University of Notre Dame

Chronicles of Notre Dame du Lac
Edward Sorin, CSC -- Translated by John M. Toohey, CSC, 1895
pg 131       the pupils more liberty, these became more contented, and their 
             gratitude was shown by a greater assiduity than they had hitherto 
                  The spirit of piety grew amongst then in the same degree: 
             just on the eve of the Distribution thirty-eight of them received 
             the scapular.  The month of May was celebrated in a manner to 
             edify, and the archconfraternity received some new members.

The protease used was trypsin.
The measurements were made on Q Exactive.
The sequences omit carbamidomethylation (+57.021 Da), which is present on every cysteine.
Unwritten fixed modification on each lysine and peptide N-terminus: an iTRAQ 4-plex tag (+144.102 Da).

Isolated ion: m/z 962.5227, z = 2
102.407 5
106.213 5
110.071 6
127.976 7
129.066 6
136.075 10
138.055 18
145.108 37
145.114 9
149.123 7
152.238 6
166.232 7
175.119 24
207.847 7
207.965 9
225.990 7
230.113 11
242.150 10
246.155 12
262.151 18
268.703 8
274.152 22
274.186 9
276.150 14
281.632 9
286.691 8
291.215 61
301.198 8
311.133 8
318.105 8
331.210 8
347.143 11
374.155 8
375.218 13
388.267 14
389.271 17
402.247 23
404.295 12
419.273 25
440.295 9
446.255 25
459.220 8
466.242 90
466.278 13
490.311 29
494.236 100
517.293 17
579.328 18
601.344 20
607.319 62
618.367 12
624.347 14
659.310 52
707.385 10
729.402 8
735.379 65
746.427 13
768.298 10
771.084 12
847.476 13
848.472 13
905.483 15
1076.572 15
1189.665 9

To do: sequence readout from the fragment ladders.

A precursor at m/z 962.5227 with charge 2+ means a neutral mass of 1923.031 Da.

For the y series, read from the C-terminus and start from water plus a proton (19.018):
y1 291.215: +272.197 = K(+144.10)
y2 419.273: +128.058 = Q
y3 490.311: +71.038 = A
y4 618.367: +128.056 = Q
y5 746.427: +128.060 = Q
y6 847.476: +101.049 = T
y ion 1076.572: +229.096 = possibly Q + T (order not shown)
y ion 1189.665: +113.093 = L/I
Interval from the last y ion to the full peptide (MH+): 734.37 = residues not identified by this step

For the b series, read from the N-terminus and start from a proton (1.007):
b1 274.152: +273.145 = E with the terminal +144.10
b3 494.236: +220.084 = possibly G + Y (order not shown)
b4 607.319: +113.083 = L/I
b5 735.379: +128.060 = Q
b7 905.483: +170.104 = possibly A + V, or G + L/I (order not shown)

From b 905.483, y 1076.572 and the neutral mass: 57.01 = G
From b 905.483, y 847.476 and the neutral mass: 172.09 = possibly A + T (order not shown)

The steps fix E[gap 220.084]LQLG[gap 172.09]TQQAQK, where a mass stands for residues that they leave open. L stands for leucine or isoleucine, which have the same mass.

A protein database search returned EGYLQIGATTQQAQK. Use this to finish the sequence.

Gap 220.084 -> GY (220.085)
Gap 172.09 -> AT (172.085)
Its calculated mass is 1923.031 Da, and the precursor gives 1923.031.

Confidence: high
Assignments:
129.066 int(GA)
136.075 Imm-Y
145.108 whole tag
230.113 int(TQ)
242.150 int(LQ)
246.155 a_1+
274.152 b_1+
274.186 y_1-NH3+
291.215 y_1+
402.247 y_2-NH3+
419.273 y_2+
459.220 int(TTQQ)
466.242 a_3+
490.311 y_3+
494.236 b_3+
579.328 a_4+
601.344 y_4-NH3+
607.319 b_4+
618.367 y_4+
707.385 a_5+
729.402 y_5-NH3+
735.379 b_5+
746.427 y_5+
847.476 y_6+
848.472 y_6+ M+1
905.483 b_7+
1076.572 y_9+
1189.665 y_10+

As to the intrinsic merit of the new plan, it consists 
             chiefly in this:  that in all the branches of English the same 
             studies may be followed by the students of the different grades 
             without prejudice to their respective classes.  Each branch has 
*I cannot    its [independent place?]*, and is not like wine poured out after 
make out     the ancient manner.
the words         This new plan presents a great advantage in the United 
             States, where everyone wants to be free to study what he likes.  
             It pleases everybody.
                  The long walks in summer, dinners in the woods, staying up 
             till nine o'clock in winter by the larger students, contributed to 
             make life in the college agreeable; more over, the monthly 
             exhibitions in public made the institution known and popular, and 
             this by degrees gained the good will of the neighborhood.

‹—  Sorin's Chronicles  —›